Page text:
Those who know me best know that one of my greatest passions is my love of books. Therefore, I was greatly distressed to read an article this Sunday in Politics.co.uk from the Chief Executive of the Howard League for Penal Reform, Frances Crook on the latest prison reform legislation. In the article, Crook drew attention to measures that were introduced on 1st November 2013 by Secretary of State for Justice, Chris Grayling, which have banned prisoners in England and Wales from being sent small items, such as books, clothing and birthday cards.
Crook’s article has prompted a petition on Change.org which has already gained over 9,000 signatures and attracted the support of notable authors such as Mark Haddon, Anthony Horowitz and Susan Hill. Philip Pullman, author of the award-winning His Dark Material’s trilogy described the measures as “one of the most disgusting, mean, vindictive acts of a barbaric government.”
Grayling has defended his decision by stating that re-offending rates have remained at over 60% for almost a decade and therefore a new approach needs to be taken to rehabilitation. Whilst prisoners currently still have access to libraries, drastic funding cuts to library services has caused concern for the future provision of literary material in prisons.
Books will be used as an incentive for good behaviour. In a response to Crook’s article, Grayling wrote in Politics.co.uk on Monday: “If any prisoner wishes to buy books with the money he or she gets from their pay, then that is up to them. If a prisoner has engaged with their own rehabilitation in prison, then he will be on a higher level in the Incentives and Earned Privileges scheme, and so would have more money to spend – on books if he so chooses.”
In 2010, the American Civil Liberties Union filed a lawsuit challenging the “unconstitutional” policy at Berkeley County detention centre in Moncks Corner, USA, when the prison officials refused to allow prisoners to receive any materials that contained staples or pictures of any level of nudity, including beachwear or underwear”, effectively banning most books, magazines and newspapers. As there was no library at the Berkeley County detention centre this policy would deprive prisoners of reading material for years on end.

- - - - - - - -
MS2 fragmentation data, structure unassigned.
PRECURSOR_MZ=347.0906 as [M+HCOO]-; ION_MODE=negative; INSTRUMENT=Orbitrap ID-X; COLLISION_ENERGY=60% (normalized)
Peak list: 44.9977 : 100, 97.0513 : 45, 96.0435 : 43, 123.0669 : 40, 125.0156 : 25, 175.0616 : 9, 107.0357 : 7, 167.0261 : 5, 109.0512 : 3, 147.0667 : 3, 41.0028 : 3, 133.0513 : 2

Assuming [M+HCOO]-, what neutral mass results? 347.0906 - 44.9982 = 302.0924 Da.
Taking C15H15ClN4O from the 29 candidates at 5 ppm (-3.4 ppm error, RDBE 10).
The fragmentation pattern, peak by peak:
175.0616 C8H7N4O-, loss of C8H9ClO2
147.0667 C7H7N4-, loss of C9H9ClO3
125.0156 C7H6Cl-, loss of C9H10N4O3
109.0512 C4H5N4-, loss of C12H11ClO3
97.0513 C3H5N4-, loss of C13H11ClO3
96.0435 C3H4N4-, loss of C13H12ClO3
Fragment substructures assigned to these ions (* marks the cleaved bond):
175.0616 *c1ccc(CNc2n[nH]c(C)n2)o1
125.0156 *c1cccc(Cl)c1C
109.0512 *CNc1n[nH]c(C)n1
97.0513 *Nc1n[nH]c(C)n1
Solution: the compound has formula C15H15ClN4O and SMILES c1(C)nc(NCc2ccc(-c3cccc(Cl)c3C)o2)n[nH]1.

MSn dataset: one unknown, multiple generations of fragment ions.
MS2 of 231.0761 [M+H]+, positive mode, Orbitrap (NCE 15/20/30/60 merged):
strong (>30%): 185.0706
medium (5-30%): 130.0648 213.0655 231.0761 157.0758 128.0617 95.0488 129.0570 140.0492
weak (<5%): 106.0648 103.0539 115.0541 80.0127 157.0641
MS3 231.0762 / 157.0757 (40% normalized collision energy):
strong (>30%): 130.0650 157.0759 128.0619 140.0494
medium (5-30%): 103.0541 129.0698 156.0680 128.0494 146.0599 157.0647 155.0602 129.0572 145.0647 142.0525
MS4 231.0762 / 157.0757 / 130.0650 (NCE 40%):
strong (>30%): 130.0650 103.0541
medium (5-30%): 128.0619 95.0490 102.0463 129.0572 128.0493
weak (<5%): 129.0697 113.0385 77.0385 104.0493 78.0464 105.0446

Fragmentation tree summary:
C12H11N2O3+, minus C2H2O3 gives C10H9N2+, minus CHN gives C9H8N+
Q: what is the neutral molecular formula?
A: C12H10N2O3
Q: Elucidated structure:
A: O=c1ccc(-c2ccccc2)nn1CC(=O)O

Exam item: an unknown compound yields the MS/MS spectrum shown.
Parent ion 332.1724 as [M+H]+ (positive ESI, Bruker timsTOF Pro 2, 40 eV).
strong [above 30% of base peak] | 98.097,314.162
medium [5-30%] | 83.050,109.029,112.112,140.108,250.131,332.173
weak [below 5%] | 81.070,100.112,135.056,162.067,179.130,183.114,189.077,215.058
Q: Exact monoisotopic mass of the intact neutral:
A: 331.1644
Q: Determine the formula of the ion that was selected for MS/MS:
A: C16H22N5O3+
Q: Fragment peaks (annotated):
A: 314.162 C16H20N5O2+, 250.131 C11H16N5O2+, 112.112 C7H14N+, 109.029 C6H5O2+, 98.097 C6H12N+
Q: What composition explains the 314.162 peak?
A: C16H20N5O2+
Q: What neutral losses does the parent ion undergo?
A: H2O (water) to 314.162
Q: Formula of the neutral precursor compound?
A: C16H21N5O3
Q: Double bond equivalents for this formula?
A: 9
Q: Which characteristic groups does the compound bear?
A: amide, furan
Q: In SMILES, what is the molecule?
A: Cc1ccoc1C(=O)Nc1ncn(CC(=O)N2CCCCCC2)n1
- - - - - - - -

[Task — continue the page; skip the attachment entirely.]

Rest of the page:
“Jail officials are looking for any excuse they can come up with to obscure the fact that they are unconstitutionally censoring materials sent to detainees,” commented Victoria Middleton, executive director of the ACLU of South Carolina. “And in so doing they are failing to serve the detainees and the taxpayers of South Carolina. Helping prisoners rehabilitate themselves and maintain a connection to the outside world by reading books and magazines is a key part of what should be our larger and fiscally prudent objective of reducing the number of people we lock up by lowering recidivism rates.” The ban was finally lifted in 2012.
Biblioclasm is a tactic that has been used since time immemorial to oppress, control and punish the populace. In 213 BCE Emperor Qin Shi Huang ordered the burning of all philosophy books and history books from states other than Qin; during World War II Richard Euringer identified 18,000 works deemed not to correspond with Nazi ideology, which were then publicly burned. Whilst Grayling has not been so drastic as to commit libricide, the author Ray Bradbury once astutely noted that “you don’t have to burn books to destroy a culture. Just get people to stop reading them.” Grayling must be aware from the lessons of history that denying human beings literature is a callous and powerful stratagem.
In Britain, the average prisoner spends 20 hours a day in their cell and we must remember that many of the people in prison are there for minor and non-violent offences. If books become a scarcity, we will be denying a form of mental escape to people who are trapped inside an unjust system. C.S. Lewis said that “we read to know we are not alone.” But we also read for the simple reason of learning new skills. Self-teaching is a major element in the succesful rehabilitation of ex-criminals. I am currently working with a seventeen year old boy, Liam, who entered the prison system at thirteen, unable to read. For the three years he was inside, he taught himself to read through books on Margaret Thatcher and the miners. Liam proudly claims that being able to read is the single greatest thing that has happened to him. Now he knows that he can one day get qualifications and a job; something he never thought he could do before. Books literally change lives.
At present, I am reading one of those books which is so mind-expandingly brilliant that each page makes you a little giddy. Nothing amazes me more than being able to travel to places that you never even comprehended could exist, all in the comfort of your own head. Reading does not only take you to foreign lands and introduce you to strange and wonderful characters, but it also reveals to you new ways of thinking entirely.
To sit alone in your cell and have the voice of another, articulate to you your exact thoughts and feelings in a way much better than you could ever articulate them yourself,-as if they are speaking to your very soul and speaking to you alone- is the most extra-ordinary of human experiences. A prisoner has already had his family, his home, his job, his liberty and his future taken from him. As Kofi Annan once said, “literacy is a bridge from misery to hope” to take this experience away as well makes me question how Britain can call itself a civilized society.